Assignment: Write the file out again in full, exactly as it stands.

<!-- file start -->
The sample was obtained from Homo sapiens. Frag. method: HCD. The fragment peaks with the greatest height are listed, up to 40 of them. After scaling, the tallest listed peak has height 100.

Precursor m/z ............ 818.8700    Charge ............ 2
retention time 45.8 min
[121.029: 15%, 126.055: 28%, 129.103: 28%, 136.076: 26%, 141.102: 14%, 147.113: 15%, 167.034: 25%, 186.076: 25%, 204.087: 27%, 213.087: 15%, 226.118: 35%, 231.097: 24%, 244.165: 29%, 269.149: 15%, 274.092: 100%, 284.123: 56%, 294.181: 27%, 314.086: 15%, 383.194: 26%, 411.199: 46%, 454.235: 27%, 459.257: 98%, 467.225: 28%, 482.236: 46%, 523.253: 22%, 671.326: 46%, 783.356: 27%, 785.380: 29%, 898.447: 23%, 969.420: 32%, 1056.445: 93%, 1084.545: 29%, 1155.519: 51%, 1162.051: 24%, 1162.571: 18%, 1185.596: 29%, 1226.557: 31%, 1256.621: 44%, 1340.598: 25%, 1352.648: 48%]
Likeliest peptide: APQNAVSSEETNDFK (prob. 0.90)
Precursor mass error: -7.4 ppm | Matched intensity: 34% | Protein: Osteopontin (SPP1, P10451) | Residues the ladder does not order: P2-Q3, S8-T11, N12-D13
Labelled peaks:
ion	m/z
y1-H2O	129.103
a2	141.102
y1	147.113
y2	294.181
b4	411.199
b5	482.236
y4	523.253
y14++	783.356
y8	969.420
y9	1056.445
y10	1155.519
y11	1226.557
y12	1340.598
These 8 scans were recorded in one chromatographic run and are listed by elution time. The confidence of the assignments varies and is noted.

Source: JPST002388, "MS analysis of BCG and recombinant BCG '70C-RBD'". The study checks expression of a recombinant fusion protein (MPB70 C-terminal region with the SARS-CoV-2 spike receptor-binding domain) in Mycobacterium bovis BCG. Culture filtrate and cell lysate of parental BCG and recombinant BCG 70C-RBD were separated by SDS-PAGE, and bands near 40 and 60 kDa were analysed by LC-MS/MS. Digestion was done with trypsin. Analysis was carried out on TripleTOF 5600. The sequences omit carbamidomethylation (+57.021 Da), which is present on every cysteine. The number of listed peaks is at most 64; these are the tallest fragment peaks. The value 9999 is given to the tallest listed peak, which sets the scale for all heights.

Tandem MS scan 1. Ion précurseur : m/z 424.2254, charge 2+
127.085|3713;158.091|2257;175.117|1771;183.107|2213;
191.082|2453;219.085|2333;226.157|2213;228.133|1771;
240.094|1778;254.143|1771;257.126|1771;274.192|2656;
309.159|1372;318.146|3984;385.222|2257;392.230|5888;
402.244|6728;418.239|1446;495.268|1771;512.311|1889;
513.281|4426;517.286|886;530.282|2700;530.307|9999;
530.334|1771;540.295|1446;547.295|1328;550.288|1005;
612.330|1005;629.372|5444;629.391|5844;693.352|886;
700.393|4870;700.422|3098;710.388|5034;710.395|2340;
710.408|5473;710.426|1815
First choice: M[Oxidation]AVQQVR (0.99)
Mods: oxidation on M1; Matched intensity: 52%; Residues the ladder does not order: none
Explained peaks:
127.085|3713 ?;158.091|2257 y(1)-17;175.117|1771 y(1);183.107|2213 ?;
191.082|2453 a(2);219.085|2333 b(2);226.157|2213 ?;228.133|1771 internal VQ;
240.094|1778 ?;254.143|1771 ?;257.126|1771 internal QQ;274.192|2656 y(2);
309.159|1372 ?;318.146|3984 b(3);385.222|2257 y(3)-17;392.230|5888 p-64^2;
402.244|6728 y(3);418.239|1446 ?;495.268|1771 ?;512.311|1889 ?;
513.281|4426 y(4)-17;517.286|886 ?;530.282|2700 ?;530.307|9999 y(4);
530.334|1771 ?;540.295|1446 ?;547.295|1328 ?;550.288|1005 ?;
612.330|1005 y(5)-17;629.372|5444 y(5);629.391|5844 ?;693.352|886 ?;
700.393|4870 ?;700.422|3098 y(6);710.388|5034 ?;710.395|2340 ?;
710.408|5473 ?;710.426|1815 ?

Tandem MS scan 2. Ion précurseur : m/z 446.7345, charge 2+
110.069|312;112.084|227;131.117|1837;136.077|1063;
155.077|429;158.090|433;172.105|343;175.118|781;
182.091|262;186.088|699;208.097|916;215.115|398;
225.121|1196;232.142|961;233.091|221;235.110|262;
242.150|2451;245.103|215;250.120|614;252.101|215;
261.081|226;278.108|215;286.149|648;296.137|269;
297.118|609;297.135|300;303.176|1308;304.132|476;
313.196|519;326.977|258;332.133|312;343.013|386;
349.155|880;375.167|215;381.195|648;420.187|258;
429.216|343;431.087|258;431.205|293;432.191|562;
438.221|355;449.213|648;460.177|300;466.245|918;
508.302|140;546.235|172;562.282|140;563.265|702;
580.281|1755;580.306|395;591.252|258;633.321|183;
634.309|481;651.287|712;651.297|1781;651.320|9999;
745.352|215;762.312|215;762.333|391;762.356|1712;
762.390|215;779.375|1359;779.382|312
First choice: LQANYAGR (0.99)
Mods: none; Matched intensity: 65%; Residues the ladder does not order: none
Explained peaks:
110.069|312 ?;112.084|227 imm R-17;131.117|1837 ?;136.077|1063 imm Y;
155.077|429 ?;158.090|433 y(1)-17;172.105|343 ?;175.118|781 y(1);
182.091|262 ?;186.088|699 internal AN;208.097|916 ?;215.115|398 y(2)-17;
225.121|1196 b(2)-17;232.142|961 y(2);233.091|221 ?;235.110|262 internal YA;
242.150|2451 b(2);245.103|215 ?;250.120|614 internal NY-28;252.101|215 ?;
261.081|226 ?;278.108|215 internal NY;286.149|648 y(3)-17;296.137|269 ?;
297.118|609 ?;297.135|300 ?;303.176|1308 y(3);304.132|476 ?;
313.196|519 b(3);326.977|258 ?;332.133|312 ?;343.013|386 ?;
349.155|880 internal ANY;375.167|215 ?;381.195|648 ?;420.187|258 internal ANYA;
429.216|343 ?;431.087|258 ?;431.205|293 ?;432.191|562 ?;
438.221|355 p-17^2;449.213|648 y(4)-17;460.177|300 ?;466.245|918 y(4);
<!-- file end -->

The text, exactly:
The sample was obtained from Homo sapiens. Frag. method: HCD. The fragment peaks with the greatest height are listed, up to 40 of them. After scaling, the tallest listed peak has height 100.

Precursor m/z ............ 818.8700    Charge ............ 2
retention time 45.8 min
[121.029: 15%, 126.055: 28%, 129.103: 28%, 136.076: 26%, 141.102: 14%, 147.113: 15%, 167.034: 25%, 186.076: 25%, 204.087: 27%, 213.087: 15%, 226.118: 35%, 231.097: 24%, 244.165: 29%, 269.149: 15%, 274.092: 100%, 284.123: 56%, 294.181: 27%, 314.086: 15%, 383.194: 26%, 411.199: 46%, 454.235: 27%, 459.257: 98%, 467.225: 28%, 482.236: 46%, 523.253: 22%, 671.326: 46%, 783.356: 27%, 785.380: 29%, 898.447: 23%, 969.420: 32%, 1056.445: 93%, 1084.545: 29%, 1155.519: 51%, 1162.051: 24%, 1162.571: 18%, 1185.596: 29%, 1226.557: 31%, 1256.621: 44%, 1340.598: 25%, 1352.648: 48%]
Likeliest peptide: APQNAVSSEETNDFK (prob. 0.90)
Precursor mass error: -7.4 ppm | Matched intensity: 34% | Protein: Osteopontin (SPP1, P10451) | Residues the ladder does not order: P2-Q3, S8-T11, N12-D13
Labelled peaks:
ion	m/z
y1-H2O	129.103
a2	141.102
y1	147.113
y2	294.181
b4	411.199
b5	482.236
y4	523.253
y14++	783.356
y8	969.420
y9	1056.445
y10	1155.519
y11	1226.557
y12	1340.598
These 8 scans were recorded in one chromatographic run and are listed by elution time. The confidence of the assignments varies and is noted.

Source: JPST002388, "MS analysis of BCG and recombinant BCG '70C-RBD'". The study checks expression of a recombinant fusion protein (MPB70 C-terminal region with the SARS-CoV-2 spike receptor-binding domain) in Mycobacterium bovis BCG. Culture filtrate and cell lysate of parental BCG and recombinant BCG 70C-RBD were separated by SDS-PAGE, and bands near 40 and 60 kDa were analysed by LC-MS/MS. Digestion was done with trypsin. Analysis was carried out on TripleTOF 5600. The sequences omit carbamidomethylation (+57.021 Da), which is present on every cysteine. The number of listed peaks is at most 64; these are the tallest fragment peaks. The value 9999 is given to the tallest listed peak, which sets the scale for all heights.

Tandem MS scan 1. Ion précurseur : m/z 424.2254, charge 2+
127.085|3713;158.091|2257;175.117|1771;183.107|2213;
191.082|2453;219.085|2333;226.157|2213;228.133|1771;
240.094|1778;254.143|1771;257.126|1771;274.192|2656;
309.159|1372;318.146|3984;385.222|2257;392.230|5888;
402.244|6728;418.239|1446;495.268|1771;512.311|1889;
513.281|4426;517.286|886;530.282|2700;530.307|9999;
530.334|1771;540.295|1446;547.295|1328;550.288|1005;
612.330|1005;629.372|5444;629.391|5844;693.352|886;
700.393|4870;700.422|3098;710.388|5034;710.395|2340;
710.408|5473;710.426|1815
First choice: M[Oxidation]AVQQVR (0.99)
Mods: oxidation on M1; Matched intensity: 52%; Residues the ladder does not order: none
Explained peaks:
127.085|3713 ?;158.091|2257 y(1)-17;175.117|1771 y(1);183.107|2213 ?;
191.082|2453 a(2);219.085|2333 b(2);226.157|2213 ?;228.133|1771 internal VQ;
240.094|1778 ?;254.143|1771 ?;257.126|1771 internal QQ;274.192|2656 y(2);
309.159|1372 ?;318.146|3984 b(3);385.222|2257 y(3)-17;392.230|5888 p-64^2;
402.244|6728 y(3);418.239|1446 ?;495.268|1771 ?;512.311|1889 ?;
513.281|4426 y(4)-17;517.286|886 ?;530.282|2700 ?;530.307|9999 y(4);
530.334|1771 ?;540.295|1446 ?;547.295|1328 ?;550.288|1005 ?;
612.330|1005 y(5)-17;629.372|5444 y(5);629.391|5844 ?;693.352|886 ?;
700.393|4870 ?;700.422|3098 y(6);710.388|5034 ?;710.395|2340 ?;
710.408|5473 ?;710.426|1815 ?

Tandem MS scan 2. Ion précurseur : m/z 446.7345, charge 2+
110.069|312;112.084|227;131.117|1837;136.077|1063;
155.077|429;158.090|433;172.105|343;175.118|781;
182.091|262;186.088|699;208.097|916;215.115|398;
225.121|1196;232.142|961;233.091|221;235.110|262;
242.150|2451;245.103|215;250.120|614;252.101|215;
261.081|226;278.108|215;286.149|648;296.137|269;
297.118|609;297.135|300;303.176|1308;304.132|476;
313.196|519;326.977|258;332.133|312;343.013|386;
349.155|880;375.167|215;381.195|648;420.187|258;
429.216|343;431.087|258;431.205|293;432.191|562;
438.221|355;449.213|648;460.177|300;466.245|918;
508.302|140;546.235|172;562.282|140;563.265|702;
580.281|1755;580.306|395;591.252|258;633.321|183;
634.309|481;651.287|712;651.297|1781;651.320|9999;
745.352|215;762.312|215;762.333|391;762.356|1712;
762.390|215;779.375|1359;779.382|312
First choice: LQANYAGR (0.99)
Mods: none; Matched intensity: 65%; Residues the ladder does not order: none
Explained peaks:
110.069|312 ?;112.084|227 imm R-17;131.117|1837 ?;136.077|1063 imm Y;
155.077|429 ?;158.090|433 y(1)-17;172.105|343 ?;175.118|781 y(1);
182.091|262 ?;186.088|699 internal AN;208.097|916 ?;215.115|398 y(2)-17;
225.121|1196 b(2)-17;232.142|961 y(2);233.091|221 ?;235.110|262 internal YA;
242.150|2451 b(2);245.103|215 ?;250.120|614 internal NY-28;252.101|215 ?;
261.081|226 ?;278.108|215 internal NY;286.149|648 y(3)-17;296.137|269 ?;
297.118|609 ?;297.135|300 ?;303.176|1308 y(3);304.132|476 ?;
313.196|519 b(3);326.977|258 ?;332.133|312 ?;343.013|386 ?;
349.155|880 internal ANY;375.167|215 ?;381.195|648 ?;420.187|258 internal ANYA;
429.216|343 ?;431.087|258 ?;431.205|293 ?;432.191|562 ?;
438.221|355 p-17^2;449.213|648 y(4)-17;460.177|300 ?;466.245|918 y(4);